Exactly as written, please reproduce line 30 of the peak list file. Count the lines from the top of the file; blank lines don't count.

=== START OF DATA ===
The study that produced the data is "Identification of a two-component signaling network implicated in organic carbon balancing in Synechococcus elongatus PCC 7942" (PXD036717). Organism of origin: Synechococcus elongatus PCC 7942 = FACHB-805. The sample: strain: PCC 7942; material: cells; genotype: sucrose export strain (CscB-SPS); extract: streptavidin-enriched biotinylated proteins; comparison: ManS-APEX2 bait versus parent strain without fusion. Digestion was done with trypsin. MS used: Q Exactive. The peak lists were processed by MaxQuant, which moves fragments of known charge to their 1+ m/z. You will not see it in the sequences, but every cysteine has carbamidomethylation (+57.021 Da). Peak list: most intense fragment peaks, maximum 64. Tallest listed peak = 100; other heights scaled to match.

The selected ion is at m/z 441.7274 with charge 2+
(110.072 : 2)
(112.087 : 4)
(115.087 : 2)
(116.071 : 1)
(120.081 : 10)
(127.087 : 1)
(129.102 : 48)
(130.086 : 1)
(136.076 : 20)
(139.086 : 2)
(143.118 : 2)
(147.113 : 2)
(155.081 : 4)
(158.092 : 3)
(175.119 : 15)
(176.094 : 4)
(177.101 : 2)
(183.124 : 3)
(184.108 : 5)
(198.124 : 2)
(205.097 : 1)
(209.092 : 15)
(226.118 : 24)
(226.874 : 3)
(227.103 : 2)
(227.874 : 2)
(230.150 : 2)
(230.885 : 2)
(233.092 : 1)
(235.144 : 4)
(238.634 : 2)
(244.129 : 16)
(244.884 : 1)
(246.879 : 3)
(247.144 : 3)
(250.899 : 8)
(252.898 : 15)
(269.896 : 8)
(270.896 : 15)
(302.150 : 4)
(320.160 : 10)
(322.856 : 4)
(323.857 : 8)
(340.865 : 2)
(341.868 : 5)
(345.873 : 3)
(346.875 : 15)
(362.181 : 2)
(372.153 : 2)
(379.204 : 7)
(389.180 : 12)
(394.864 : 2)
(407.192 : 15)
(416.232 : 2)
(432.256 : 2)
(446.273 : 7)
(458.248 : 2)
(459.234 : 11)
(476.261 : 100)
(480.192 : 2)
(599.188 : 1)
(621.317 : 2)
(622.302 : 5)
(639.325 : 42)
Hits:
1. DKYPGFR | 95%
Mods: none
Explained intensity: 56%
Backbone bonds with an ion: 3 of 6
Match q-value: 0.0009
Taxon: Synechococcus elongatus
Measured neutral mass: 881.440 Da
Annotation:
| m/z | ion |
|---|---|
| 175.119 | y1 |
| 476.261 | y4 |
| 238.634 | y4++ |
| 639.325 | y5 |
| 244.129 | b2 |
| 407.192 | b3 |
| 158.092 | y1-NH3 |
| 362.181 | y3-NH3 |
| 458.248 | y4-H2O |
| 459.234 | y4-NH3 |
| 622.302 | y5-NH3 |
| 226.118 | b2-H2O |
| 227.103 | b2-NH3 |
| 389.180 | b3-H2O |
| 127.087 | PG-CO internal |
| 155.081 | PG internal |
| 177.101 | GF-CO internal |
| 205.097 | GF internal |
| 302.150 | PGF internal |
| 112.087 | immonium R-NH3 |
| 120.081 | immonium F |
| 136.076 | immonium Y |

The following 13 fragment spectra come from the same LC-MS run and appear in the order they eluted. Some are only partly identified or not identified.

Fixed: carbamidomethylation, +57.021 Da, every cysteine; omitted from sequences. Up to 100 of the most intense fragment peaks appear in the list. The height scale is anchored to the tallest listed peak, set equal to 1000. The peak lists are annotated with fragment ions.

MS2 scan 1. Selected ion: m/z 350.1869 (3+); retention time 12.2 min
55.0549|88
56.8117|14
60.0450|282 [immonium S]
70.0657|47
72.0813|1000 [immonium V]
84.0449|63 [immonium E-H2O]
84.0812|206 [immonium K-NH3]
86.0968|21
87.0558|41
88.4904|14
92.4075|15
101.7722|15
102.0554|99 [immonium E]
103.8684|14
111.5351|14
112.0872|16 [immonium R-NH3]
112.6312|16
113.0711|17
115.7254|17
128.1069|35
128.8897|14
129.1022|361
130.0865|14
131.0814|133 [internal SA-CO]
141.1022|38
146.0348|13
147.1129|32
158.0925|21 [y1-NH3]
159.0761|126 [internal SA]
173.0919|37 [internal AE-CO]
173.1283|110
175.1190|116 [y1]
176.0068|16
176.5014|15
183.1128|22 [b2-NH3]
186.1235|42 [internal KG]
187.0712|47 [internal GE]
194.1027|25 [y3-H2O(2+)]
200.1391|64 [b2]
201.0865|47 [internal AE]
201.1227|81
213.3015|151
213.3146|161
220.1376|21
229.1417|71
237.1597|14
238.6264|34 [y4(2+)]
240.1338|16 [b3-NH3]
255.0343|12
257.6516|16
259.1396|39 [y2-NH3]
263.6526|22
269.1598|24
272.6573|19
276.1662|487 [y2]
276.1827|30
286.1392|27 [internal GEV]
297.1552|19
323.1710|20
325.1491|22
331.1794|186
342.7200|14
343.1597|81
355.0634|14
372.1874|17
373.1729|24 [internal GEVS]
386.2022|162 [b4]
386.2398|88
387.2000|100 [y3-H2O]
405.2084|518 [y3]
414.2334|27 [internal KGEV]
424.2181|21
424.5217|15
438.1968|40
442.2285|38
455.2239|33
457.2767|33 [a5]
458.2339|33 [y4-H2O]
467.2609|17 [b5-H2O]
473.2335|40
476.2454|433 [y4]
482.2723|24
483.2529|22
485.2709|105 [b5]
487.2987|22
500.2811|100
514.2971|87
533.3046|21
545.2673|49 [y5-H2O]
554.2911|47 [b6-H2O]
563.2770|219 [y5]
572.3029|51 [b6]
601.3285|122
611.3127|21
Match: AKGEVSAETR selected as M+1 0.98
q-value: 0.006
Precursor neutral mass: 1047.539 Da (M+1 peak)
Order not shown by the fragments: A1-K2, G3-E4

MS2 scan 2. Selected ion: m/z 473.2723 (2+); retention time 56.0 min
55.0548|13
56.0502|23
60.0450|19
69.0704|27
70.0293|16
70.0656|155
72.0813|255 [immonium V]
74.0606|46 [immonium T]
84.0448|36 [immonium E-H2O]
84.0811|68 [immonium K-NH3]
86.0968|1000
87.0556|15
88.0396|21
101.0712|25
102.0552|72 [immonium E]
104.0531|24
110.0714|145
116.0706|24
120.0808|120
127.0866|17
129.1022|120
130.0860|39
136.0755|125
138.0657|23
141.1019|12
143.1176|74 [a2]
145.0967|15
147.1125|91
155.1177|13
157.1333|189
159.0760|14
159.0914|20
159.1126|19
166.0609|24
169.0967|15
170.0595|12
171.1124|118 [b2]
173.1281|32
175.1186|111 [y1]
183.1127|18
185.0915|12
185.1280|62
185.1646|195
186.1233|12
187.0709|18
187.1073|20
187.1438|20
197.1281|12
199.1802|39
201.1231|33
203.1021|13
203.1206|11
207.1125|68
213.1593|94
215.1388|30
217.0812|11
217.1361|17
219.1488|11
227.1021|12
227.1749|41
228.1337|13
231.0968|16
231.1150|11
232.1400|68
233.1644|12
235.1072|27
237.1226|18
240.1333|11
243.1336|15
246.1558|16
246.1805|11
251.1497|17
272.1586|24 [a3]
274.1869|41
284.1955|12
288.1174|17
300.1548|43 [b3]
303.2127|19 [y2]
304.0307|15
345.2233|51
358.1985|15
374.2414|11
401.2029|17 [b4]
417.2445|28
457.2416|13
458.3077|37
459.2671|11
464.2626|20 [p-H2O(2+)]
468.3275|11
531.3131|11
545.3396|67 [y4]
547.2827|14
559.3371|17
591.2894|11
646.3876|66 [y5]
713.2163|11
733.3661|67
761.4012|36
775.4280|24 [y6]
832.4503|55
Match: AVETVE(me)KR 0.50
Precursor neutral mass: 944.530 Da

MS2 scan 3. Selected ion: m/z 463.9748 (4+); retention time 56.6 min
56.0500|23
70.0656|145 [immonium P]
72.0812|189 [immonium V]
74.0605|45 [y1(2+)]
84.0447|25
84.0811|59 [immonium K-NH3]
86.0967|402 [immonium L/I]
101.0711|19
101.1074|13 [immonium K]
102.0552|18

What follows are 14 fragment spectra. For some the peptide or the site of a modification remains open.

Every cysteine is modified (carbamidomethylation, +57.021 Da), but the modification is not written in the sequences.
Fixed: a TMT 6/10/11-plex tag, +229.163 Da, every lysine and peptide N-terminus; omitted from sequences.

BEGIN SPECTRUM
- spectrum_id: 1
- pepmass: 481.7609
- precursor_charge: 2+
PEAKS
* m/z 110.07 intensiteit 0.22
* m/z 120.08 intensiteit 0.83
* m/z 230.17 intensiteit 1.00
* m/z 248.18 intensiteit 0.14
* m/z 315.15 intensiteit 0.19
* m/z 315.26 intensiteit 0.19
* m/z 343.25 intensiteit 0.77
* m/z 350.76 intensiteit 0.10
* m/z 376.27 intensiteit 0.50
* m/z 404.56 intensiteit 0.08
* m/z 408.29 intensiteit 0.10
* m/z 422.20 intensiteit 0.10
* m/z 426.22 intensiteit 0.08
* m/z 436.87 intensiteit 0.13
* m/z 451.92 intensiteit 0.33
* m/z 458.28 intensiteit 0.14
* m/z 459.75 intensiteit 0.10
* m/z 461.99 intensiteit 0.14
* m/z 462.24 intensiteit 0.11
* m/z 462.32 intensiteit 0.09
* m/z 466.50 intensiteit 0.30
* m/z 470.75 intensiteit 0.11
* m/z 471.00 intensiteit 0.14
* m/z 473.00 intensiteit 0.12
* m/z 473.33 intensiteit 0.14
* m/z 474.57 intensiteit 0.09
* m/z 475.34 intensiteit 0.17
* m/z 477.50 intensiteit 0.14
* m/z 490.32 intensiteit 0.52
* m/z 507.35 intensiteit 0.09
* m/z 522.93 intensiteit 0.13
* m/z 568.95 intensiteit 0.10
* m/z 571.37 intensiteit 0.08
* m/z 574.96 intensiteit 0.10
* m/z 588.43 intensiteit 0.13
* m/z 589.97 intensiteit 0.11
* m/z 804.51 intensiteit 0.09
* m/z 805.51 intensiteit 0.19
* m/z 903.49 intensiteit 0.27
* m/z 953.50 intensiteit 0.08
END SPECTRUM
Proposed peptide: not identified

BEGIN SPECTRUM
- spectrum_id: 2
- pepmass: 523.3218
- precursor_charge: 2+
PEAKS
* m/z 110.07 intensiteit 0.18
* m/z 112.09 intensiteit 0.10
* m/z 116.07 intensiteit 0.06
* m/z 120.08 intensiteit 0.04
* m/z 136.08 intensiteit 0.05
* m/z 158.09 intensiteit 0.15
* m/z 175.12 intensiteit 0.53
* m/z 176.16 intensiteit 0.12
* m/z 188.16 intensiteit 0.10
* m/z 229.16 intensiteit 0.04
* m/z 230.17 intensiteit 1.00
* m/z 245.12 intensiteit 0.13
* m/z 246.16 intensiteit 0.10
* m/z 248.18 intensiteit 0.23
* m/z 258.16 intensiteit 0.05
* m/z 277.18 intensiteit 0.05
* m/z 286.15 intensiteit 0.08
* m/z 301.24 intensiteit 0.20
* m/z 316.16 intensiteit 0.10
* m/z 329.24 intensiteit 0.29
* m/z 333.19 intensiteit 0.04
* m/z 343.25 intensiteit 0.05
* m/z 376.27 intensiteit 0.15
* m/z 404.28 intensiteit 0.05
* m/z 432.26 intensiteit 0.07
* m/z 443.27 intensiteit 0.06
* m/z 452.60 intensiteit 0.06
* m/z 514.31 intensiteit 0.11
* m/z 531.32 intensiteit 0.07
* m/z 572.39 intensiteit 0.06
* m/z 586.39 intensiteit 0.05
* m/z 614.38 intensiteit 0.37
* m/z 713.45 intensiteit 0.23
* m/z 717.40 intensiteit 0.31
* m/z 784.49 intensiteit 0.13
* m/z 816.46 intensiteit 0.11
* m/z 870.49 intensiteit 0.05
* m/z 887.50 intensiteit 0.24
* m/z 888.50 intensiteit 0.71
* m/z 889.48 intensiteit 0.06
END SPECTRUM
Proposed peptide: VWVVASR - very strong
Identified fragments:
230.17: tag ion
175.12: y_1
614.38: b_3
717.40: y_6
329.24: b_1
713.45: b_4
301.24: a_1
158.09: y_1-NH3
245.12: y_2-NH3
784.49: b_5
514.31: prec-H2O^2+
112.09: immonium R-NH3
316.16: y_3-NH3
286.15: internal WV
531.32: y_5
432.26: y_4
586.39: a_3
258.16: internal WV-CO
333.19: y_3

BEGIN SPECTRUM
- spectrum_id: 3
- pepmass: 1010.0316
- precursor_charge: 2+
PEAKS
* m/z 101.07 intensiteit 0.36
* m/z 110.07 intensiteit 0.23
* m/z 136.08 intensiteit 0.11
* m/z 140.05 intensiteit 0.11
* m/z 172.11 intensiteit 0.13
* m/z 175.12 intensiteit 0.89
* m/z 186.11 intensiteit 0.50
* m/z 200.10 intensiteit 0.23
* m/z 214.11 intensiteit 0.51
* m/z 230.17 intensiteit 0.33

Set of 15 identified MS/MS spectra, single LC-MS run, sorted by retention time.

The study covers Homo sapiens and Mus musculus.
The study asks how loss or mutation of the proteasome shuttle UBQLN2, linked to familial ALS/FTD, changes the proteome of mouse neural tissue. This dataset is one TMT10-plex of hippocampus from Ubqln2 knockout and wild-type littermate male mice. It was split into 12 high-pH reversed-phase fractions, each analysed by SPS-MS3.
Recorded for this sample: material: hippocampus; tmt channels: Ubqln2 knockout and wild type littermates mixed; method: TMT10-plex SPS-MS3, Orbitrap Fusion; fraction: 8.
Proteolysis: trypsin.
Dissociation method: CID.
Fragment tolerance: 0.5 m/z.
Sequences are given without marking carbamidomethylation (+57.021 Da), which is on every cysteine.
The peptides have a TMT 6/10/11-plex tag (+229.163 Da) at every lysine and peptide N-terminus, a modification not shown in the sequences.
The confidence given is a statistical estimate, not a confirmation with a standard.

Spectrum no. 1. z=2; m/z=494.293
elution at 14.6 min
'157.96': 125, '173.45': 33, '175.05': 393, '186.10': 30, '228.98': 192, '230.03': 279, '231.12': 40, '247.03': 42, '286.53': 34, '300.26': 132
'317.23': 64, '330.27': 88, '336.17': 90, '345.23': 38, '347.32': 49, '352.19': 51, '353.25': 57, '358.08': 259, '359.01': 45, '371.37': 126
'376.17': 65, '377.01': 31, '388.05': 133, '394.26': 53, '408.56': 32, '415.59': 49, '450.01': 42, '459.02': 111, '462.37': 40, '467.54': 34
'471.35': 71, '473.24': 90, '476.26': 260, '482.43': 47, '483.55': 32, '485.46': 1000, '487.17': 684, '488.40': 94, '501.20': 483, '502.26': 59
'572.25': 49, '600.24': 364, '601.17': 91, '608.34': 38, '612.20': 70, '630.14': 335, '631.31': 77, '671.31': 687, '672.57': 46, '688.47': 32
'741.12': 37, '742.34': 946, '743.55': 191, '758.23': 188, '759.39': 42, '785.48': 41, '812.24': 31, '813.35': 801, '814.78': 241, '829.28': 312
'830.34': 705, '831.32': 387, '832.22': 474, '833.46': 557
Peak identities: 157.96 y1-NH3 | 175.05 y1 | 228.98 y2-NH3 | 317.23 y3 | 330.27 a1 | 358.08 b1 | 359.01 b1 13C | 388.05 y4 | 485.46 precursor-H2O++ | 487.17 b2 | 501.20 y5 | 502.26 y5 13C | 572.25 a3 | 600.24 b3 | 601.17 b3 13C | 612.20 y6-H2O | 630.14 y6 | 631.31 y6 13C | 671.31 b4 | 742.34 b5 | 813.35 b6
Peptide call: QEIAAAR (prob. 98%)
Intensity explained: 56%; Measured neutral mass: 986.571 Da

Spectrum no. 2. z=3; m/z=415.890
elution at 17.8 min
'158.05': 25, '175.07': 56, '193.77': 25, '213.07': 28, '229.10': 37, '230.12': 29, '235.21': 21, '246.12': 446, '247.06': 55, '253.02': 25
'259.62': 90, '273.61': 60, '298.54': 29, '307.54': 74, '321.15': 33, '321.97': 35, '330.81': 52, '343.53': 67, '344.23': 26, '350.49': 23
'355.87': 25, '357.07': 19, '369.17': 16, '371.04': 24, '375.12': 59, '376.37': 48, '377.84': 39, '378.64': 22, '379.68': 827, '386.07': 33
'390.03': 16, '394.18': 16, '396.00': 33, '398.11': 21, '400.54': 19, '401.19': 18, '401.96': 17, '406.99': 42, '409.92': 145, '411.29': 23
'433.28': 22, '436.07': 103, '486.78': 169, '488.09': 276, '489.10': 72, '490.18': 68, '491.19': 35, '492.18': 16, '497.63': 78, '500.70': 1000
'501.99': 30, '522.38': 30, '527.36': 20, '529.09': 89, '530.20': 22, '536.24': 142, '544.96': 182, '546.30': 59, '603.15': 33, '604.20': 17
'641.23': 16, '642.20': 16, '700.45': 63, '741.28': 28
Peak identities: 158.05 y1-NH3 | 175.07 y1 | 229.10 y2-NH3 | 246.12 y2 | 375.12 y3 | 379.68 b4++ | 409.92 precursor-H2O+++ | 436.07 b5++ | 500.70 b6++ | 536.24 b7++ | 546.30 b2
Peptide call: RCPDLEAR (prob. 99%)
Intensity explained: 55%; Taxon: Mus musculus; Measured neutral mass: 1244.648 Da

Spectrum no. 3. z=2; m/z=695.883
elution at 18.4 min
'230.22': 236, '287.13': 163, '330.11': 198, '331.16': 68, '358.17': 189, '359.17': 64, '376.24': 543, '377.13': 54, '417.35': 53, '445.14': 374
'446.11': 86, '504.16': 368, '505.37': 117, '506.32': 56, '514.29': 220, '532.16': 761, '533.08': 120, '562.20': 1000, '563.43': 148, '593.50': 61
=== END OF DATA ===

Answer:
(230.885 : 2)